Is the federal government’s debt too large?
- Federal debt held by the public of $26 trillion amounts to almost $200,000 for every household in the nation.
- At 98 percent and rising, federal debt as a percentage of gross domestic product (GDP) will soon hit a record high.
- Debt‐to‐GDP ratios above 90 percent slow economic growth,
- High and rising debt could trigger a major economic crisis.
So, yes, federal debt is far too large.
More evidence comes from comparing federal debt to state government debt. Out‐of‐control federal debt contrasts with stable and legally constrained state debt. This article looks at the rules and metrics used by the states to control debt. Federal debt is vastly higher than what state policymakers would think is prudent.
Nearly all the states have balanced budget requirements for their operating budgets, but most borrow to fund some of their capital expenditures. All states recognize that debt is costly and risky, and so they impose constitutional, statutory, and procedural restrictions on it. State finance agencies and credit rating firms routinely examine state finances to ensure that debt is held to affordable levels.
A Federal Reserve study said that debt affordability means “a state’s ability to repay all of its obligations without negatively impacting the provision of ongoing public services or raising taxes to anticompetitive levels.” The study pointed to two metrics: “debt service to revenues and debt to personal income can serve as reasonable gauges of near‐term and longer‐term burden.”
Let’s compare federal debt to state debt using these two metrics—debt to personal income and debt service to revenues.
Debt to Personal Income
Figure 1 shows measures of government debt to personal income. The higher the ratio, the more burdensome debt will be on future taxpayers. Federal debt will rise from about 116 percent of U.S. personal income in 2023 to 140 percent by 2033, based on Congressional Budget Office projections.
By contrast, total U.S. state and local government debt—as measured by the Census Bureau—was just 16 percent of U.S. personal income in 2021. But even that relatively modest figure overstates the burden of state‐local debt on taxpayers because much of it will be repaid by non‐tax revenues, such as charges for utilities, colleges, and stadiums.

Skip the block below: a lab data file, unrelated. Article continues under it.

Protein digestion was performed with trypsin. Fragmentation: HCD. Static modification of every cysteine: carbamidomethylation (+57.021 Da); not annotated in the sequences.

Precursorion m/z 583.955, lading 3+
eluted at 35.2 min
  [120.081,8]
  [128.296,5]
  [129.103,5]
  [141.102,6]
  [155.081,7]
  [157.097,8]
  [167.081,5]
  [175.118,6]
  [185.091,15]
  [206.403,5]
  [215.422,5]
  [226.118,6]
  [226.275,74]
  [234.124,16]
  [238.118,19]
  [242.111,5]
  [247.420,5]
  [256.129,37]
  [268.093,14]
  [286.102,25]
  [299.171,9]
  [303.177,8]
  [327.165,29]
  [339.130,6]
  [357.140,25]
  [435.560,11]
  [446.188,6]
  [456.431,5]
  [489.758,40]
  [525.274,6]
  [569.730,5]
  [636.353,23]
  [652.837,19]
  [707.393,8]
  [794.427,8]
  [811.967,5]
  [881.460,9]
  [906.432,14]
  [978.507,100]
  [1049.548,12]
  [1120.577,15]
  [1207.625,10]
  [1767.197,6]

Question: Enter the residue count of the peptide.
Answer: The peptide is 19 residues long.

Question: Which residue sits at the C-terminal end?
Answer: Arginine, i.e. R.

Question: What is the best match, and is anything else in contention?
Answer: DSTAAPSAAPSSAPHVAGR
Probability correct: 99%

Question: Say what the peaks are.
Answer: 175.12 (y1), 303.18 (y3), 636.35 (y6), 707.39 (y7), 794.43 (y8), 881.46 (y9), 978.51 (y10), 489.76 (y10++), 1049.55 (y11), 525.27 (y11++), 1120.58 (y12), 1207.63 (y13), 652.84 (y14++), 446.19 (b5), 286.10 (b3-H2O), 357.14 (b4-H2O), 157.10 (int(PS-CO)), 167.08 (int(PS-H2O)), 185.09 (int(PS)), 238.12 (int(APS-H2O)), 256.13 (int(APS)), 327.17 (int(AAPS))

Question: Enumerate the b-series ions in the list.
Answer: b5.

A better comparison with federal debt is “tax‐supported” state debt, which is estimated by Moody’s Investors Service (linked here). Moody’s found that tax‐supported debt in the 50 states totaled just 2.8 percent of personal income in 2022. Thus, American taxpayers are on the hook for 40 times more federal debt than state debt (116 percent vs. 2.8 percent).
Federal debt can also be compared to personal‐income limits on debt that some states impose. NASBO identifies five states that have legal or advisory limits on (typically) debt as a percentage of state personal income: Georgia, Maryland, Minnesota, New York, and Rhode Island. The average limit is 3.8 percent. These states believe that issuing debt above about 3.8 percent of personal income is too risky, yet the federal government has exploded its debt to 116 percent.
Debt Service to Revenues
Figure 2 shows debt service costs relative to revenues supporting the debt. For the federal government, I simply included annual interest payments. For the states, debt servicing estimates typically include interest and principal payments because states generally repay debt when it matures.